infrastructure plan

18-Year-Old Truck Drivers Could Soon Cross State Lines

NBC 7 Responds looked at the potential changes and how they could impact the trucking industry.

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Commercial truck drivers must be 21 or older to transport goods across state lines, but new rules in the bipartisan infrastructure bill that passed the Senate could create a program for some 18-year-olds to cross state lines.

Some say the rule change could lead to more opportunities and help the industry's hiring crunch, but others think it'll make the roads more dangerous.

"There's always been a shortage," said Phil Harris, a training coordinator at United Truck Driving School. "Finding truck drivers has always been a hard thing."

There's a lot of training that goes into being a driver. Harris says it takes about six months. Currently 18-year-olds can only drive within the state, and must be 21 to cross state lines. It's part of the reason why the industry says it is 160,000 drivers short of how many are needed.

"I think getting into this industry younger is going to be good because you don't have the family, you don't have all the children, the kids," Harris said.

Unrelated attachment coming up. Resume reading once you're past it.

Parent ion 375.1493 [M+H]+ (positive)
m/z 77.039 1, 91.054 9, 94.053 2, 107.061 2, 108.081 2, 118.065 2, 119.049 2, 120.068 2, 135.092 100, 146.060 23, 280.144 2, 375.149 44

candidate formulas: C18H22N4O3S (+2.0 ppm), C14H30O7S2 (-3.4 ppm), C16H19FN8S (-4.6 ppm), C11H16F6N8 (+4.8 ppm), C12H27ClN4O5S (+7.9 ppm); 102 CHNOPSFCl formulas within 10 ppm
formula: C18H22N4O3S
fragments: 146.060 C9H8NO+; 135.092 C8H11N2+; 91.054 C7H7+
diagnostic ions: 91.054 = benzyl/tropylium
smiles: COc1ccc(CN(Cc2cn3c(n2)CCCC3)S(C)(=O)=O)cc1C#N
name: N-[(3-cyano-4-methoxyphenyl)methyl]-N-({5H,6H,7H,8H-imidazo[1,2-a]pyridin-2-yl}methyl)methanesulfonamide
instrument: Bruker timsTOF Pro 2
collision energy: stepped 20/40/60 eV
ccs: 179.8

Most drivers start making about $50,000 to $60,000 their first year of driving. While drivers have to be 21 to cross state lines, there is an exemption for people in the military. Harris says 20% of new commercial drivers are former military.

"I think it's just going to open up more doors to keep things moving," Harris said. "Travel and getting paid, it's a lot. I think as an 18-year-old if I could have that, great! You're going to pay me to travel?"

The Senate bill would create a pilot program before allowing any trained 18-year-olds to drive. That program would be limited to just 3,000 drivers.

Some students also have family reasons for wanting to become truck drivers. Andy Stewart said he comes from a family of truckers and his grandfather drove for 40 years.

"Why not follow my grandfather's footsteps?" asked Stewart, a 21-year-old student.

Harris said it helps to not just be in the job for money. Currently, young drivers only stay in the industry for about two years. He hopes allowing younger drivers to succeed might help them stay longer.

"You do want to have that passion of driving a truck," said Harris. "This isn't a job where we can come in because we want that money. You do need to have some sort of passion."

The Senate's bill now goes to the House where it is expected to be voted on by September 27th.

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